• Patches the Pirate – Patches is still one of the best cards in the game when he comes shooting out of his cannon.
  • Dire Wolf Alpha – Dire Wolf adds extra damage to your minions and, in the case of Patches and Hounds, allows you to take advantage of Charge effects.
  • Golakka Crawler – A reasonable body with the potential to slow more aggressive decks with and swing the board into your favor.
  • Spellbreaker – If Taunt is cheat, Spellbreaker is your way of punishing cheaters.
  • Leeroy Jenkins – Six damage for five mana cannot be underestimated. Leeroy is additional burst damage for a deck that wants to end the game fast.

Face Hunter Play Style

Vs Aggro

Against aggressive decks, gaining control of the board is critical. Despite being a Face Hunter, you are likely to be the slower deck. The good news is that you can often out-value decks that go all-in on damage. Make value trades when appropriate, but try to slow the early turns from your opponent and swing the board back in your favor.

Houndmaster on turn 4 can lock down the board and give you the advantage you need to win the game.

Unleash the Hounds is this deck’s lone comeback mechanic, so use it wisely. When paired with Dire Wolf Alpha or Leokk, Hounds can provide a direct answer to Living Mana or provide enough counter pressure to win the game.

With enough burst in hand, you may need to concede the board and just turn the remainder of a game into a race.

Vs Control

Control match ups are really where Face Hunter shines. Slower decks give you the chance to gain the board and begin weaving in hero powers turn after turn.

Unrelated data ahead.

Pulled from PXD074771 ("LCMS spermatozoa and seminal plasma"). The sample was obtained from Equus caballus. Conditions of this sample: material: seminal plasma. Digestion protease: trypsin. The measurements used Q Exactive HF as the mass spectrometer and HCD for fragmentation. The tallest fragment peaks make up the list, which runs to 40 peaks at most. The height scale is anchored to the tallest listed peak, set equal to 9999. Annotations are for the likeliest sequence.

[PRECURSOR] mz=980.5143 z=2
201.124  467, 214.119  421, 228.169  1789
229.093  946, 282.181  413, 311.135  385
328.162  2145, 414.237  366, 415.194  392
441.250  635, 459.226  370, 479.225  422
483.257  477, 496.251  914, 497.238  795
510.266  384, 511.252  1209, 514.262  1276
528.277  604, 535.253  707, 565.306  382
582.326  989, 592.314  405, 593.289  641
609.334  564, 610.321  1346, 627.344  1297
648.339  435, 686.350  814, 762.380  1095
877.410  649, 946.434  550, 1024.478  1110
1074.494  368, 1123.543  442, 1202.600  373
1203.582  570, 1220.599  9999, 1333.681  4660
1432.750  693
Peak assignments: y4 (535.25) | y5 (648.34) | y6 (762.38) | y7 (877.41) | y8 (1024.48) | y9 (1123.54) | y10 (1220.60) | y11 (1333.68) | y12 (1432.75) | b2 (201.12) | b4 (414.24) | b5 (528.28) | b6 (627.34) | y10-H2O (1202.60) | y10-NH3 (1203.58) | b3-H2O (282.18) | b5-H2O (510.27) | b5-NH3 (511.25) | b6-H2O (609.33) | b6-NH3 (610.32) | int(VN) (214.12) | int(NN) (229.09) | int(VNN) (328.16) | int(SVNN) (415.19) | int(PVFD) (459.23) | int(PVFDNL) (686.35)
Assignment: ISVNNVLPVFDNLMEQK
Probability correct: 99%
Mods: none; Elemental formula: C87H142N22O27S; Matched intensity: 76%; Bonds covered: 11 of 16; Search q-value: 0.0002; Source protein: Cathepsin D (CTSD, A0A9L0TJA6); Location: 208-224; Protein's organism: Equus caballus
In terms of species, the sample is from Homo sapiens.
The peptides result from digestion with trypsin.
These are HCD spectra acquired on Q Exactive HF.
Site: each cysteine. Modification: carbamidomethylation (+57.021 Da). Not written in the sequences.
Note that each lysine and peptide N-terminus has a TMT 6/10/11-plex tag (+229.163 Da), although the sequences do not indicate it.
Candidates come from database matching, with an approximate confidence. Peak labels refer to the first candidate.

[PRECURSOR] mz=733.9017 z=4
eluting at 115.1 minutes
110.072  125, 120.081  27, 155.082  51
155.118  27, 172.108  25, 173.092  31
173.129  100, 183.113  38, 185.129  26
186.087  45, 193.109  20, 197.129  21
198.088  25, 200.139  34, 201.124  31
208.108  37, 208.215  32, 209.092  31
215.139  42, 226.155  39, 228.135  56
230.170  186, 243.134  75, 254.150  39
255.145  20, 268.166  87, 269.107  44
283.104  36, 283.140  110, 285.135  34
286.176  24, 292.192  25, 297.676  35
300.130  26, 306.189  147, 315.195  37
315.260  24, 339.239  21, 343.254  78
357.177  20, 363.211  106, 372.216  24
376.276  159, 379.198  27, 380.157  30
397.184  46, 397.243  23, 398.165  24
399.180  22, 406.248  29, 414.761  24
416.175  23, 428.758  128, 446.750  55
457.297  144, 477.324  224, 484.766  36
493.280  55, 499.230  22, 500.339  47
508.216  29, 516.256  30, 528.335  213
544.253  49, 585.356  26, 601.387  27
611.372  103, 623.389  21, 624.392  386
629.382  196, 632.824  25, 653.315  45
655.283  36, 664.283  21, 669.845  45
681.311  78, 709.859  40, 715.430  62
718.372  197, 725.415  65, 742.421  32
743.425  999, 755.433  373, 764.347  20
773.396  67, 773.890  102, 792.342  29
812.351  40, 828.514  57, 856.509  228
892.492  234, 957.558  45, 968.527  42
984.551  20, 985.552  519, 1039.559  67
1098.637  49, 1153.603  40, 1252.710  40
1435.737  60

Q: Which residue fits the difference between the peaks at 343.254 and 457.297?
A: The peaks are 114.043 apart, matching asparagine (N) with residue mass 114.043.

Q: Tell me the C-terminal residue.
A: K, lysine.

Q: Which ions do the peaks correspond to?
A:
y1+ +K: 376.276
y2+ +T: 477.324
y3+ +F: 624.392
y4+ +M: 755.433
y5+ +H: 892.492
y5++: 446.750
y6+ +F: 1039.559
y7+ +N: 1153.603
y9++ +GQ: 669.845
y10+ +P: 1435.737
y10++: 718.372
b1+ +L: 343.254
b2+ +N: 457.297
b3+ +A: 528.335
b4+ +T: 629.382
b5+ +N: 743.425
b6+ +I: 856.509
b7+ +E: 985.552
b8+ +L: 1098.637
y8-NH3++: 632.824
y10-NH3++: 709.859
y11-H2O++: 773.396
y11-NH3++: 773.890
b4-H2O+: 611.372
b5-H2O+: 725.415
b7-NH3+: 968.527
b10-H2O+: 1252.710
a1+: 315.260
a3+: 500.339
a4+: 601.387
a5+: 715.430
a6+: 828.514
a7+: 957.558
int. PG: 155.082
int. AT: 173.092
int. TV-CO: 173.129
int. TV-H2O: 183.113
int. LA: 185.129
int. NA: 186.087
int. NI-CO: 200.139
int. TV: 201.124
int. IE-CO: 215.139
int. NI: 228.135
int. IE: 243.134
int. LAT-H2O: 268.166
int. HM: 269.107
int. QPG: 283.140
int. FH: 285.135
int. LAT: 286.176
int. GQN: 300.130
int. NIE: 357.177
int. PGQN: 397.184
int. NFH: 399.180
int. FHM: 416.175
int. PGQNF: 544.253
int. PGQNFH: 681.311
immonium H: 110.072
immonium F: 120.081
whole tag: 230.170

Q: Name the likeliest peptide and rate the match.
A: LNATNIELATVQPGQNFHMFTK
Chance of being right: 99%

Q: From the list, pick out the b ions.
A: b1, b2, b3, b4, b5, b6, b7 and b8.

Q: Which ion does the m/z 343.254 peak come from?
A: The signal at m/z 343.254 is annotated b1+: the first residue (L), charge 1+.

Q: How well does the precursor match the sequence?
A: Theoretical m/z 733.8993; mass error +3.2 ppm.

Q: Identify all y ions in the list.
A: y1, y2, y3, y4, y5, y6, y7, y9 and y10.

Get as much minion damage in as you can in the early turns. Typically, you can get enough chip damage enough to make your hero power threatening and/or finish the game with burst from Kill Command or Leeroy Jenkins.

In these match ups, Houndmaster is useful in buffing your minions out of range of trades or removal. The immediate two damage is often useful as well.

Be aware of the AoE spells your opponent’s class is likely to have access to and play around them accordingly. Do not, for example, extend wide on the board going into Blizzard turns against Mage or [Holy Nova”] / Dragonfire Potion against Priest. Spreading Plague is fairly common in slower Druid builds, so always be aware of that possibility before dropping minions into play. (Something I’m particularly bad at.)

Face Hunter Mulligan Stats

Card Name
Keep Percentage
Opening Hand Winrate
Winrate When Drawn
Avg Turn Played On
Avg Turns In Hand
Winrate When Played
Bloodsail Corsair88.48%55.97%51.1%3.560.8249.7%
Kindly Grandmother85.91%53.87%50.58%3.850.9748.75%
Crackling Razormaw82.79%54.84%52.46%4.251.2452.93%
Golakka Crawler67.19%52.28%49.89%4.451.3946.86%
Hungry Crab59.36%54.96%50.03%4.071.0248.41%
Scavenging Hyena55.36%52.67%50.88%4.851.650.29%
Dire Wolf Alpha53.92%51.6%50.26%4.521.2550.81%
Kill Command5.79%48.58%50.81%6.41.9852.63%
Animal Companion48.69%52.48%51.83%4.661.2650.5%
Eaglehorn Bow38.74%49.61%49.85%5.061.4648.99%
Stitched Tracker23.57%48.33%48.77%5.191.3544.49%
Unleash the Hounds10.68%47.68%50.33%6.582.143.75%
Leeroy Jenkins1.27%46.32%48.65%7.672.2758.13%
Patches the Pirate1.19%37.84%42.24%3.870.8640.83%

Mulligan statistics courtesy of HSReplay.net

Face Hunter Full Guide

Face Hunter can be more challenging to play than most players assume. My full Face Hunter Guide is found on Hearthstone Top Decks. The guide is complete with Mulligan Strategies, General Tips, Card Substitutions, and more!

If you have any questions, feedback, or observations about the deck, please leave a comment below!

Looking for more Hearthstone Deck Guides? Check out other guides I’ve written here.